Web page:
ESTIMATING WOODY BIOMASS IN SUB-SAHARAN AFRICA. A C Millington and three others. World Bank 1994. 191 pages. This volume describes itself as a first attempt to map the vegetation and assess the stock and sustainable yield of wood resources. A 12-page section on East Africa describes the main land cover classes and the summary table on Tanzania estimates that the country has a sustainable yield of 111.7 million tons per year.

AFRICA: GROWTH RENEWED, HOPE REKINDLED. A Report on the Performance of the Development Fund for Africa 1988-92. USAID. 1994. 68 pages. This uncritical evaluation report has little to say on Tanzania but what it does say is significant. Writing about the US$ 40 million Agricultural Transport Assistance Programme (ATAP) it reports on a dramatic shift from using ‘moribund government capacity to reliance on private contractors’ – the increase was from nil in 1998 to 80% in 1992 of contractors engaged in road rehabilitation in the ATAP regions. There had been in Shinyanga a decline in vehicle operating costs of 37% and a decline in passenger fares of 18%

USING SITUATION ANALYSIS DATA TO ASSESS THE FUNCTIONING OF FAMILY PLANNING CLINICS IN NIGERIA, TANZANIA AND ZIMBABWE. Barbara Mensch and others. Studies in Family Planning Vol. 25 No 1. January/February 1994. 13 pages.

THE FISCAL IMPACT OF TRADE REFORMS IN TANZANIA IN THE 1980rS. W Lyakurwa. World Economy Vol. 16. No. 5. September 1993. 17 pages

PORTFOLIO MODELS AND PLANNING FOR EXPORT DIVERSIFICATION: MALAWI, TANZANIA AND ZIMBABWE. J Alwang and P B Siegel. Journal of Development Studies Vol. 30 (2). 1944. 17 pages.


Re the article in Bulletin No 48 about the mountain, I thought you might wish to know that between 1943 and 1961 I was able to gaze from four different houses over Morogoro and the Wami plains and the three northern outcrops of the Uluguru mountains: Mindu, Igala and Nguru ya Ndege. The last was the name given to the most northerly of the three by the local people and by the 1:50,000 Ordanance Survey map; not Mguru as in Maxwell Cooper’s fascinating letter.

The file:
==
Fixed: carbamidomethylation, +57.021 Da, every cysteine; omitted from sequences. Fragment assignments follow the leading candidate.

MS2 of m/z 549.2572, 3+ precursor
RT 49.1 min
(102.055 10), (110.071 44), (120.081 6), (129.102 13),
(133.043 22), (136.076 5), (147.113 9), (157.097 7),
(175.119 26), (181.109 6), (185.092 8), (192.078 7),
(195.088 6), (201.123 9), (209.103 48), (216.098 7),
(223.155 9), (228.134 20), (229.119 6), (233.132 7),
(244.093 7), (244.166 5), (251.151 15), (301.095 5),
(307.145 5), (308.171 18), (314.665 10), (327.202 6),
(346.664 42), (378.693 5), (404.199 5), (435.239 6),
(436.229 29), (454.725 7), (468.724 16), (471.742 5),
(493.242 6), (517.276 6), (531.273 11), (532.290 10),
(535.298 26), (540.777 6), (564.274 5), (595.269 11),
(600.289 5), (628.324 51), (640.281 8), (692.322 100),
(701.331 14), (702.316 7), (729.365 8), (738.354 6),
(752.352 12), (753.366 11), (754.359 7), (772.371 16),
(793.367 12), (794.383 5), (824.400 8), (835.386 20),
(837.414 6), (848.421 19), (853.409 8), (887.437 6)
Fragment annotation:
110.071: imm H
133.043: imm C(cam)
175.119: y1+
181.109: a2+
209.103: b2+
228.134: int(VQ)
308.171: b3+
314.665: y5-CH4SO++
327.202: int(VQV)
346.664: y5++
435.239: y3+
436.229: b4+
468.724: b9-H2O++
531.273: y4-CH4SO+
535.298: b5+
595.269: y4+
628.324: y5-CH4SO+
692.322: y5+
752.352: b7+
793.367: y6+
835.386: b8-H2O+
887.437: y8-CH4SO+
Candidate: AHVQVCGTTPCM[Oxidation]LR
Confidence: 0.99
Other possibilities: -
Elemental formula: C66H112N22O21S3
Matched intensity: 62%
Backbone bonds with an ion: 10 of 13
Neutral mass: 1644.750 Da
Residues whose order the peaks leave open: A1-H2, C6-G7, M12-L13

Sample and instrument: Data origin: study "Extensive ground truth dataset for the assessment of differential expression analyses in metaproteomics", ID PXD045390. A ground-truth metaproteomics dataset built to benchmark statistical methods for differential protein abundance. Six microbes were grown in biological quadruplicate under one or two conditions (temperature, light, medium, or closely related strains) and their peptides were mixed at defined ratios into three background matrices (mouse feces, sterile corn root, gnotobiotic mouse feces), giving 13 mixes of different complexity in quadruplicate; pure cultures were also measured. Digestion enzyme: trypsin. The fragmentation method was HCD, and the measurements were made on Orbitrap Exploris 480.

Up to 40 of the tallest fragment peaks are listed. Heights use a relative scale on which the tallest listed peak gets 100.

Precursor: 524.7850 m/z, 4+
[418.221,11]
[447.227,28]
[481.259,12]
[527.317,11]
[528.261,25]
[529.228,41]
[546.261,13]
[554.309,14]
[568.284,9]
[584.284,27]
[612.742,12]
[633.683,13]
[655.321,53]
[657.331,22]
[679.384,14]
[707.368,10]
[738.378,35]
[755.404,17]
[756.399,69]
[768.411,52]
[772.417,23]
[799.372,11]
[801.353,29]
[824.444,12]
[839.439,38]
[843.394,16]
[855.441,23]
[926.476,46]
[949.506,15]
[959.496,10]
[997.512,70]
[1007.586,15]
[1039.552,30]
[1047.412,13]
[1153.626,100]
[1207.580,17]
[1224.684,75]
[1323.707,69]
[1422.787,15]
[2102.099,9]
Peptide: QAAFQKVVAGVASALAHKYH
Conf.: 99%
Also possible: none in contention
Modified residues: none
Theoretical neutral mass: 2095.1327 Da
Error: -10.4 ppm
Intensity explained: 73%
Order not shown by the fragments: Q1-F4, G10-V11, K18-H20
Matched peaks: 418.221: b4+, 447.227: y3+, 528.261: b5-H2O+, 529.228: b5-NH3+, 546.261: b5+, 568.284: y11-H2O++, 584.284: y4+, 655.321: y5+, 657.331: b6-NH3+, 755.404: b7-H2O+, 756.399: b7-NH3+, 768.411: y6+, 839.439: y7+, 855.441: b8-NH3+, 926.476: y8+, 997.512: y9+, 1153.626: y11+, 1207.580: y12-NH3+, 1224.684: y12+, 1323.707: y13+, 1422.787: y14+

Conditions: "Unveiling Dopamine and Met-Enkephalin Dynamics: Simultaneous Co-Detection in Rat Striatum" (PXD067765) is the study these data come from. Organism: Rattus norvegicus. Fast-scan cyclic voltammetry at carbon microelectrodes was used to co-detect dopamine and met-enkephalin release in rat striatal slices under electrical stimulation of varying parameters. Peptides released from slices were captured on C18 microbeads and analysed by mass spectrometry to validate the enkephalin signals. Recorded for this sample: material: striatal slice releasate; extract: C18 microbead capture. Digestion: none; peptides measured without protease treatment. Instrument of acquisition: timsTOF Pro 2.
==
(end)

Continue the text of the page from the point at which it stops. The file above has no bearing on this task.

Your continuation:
‘Nguru’ could have slipped into use by association with the Nguru mountains, about 60 miles North of Morogoro. Or it could be a Kiluguru form of ‘Nguu’ (Summit in Swahili) which would probably be pronounced ‘Ngulu ya Ndege’. Or again a variant of ‘mguu’ (foot).

I never heard tell of Cooper’s stories but there was, among hill Waluguru and townsfolk alike, a strongly believed tradition that Mindu, the hill nearest to Morogoro and itself well over 3,000 feet, was the home of a large and malignant snake. There was no enthusiasm for an expedition up Mindu, although so near, mainly because by the dry season, when the hill could be more easily tackled, the area was defended by ‘upupu’, the Macuna bean. Those of your readers who have been attacked by this beast will understand the general reluctance. But full marks to Maxwell Cooper for his initiative.
Patrick Duff

Thank you for including my son’s letter ‘The Name of a Mountain’ in the May issue of the Bulletin. However, you omitted the all important word ‘ndege’ (Mguu Ndege) from the name of the mountain. You also gave our Rwandan address and it will not be possible to contact us in Rwanda for some time. Our current address is 8 Sotchel Green, Pewsey, Wilts SN9 5AU. Also please note that the letter was from three persons – Maxwell Cooper, Livio Zill and John E Cooper.
J E Cooper

There were a number of items in the last issue on which I think readers would like to have known more. For example the recall at short notice of Mr Anthony Nyakyi from his post as ambassador to the United Nations. One wonders what the reasons could have been. The fascinating article on John Okello leaves us in midair. What happened to him eventually? On the issue of mines laid by Tanzanian troops in Mozambique you wrote that no maps were left behind when Tanzanian forces left the country. Surely Tanzania was not so irresponsible as to sow land mines in a foreign country without making a record of where they were positioned. In the article on child labour and in other articles earlier I notice your tendency to convert sums given in Tanzanian shillings into US dollars. Would it not be more appropriate, as this is a publication of the Britain-Tanzania Society, to give the equivalents in pounds sterling?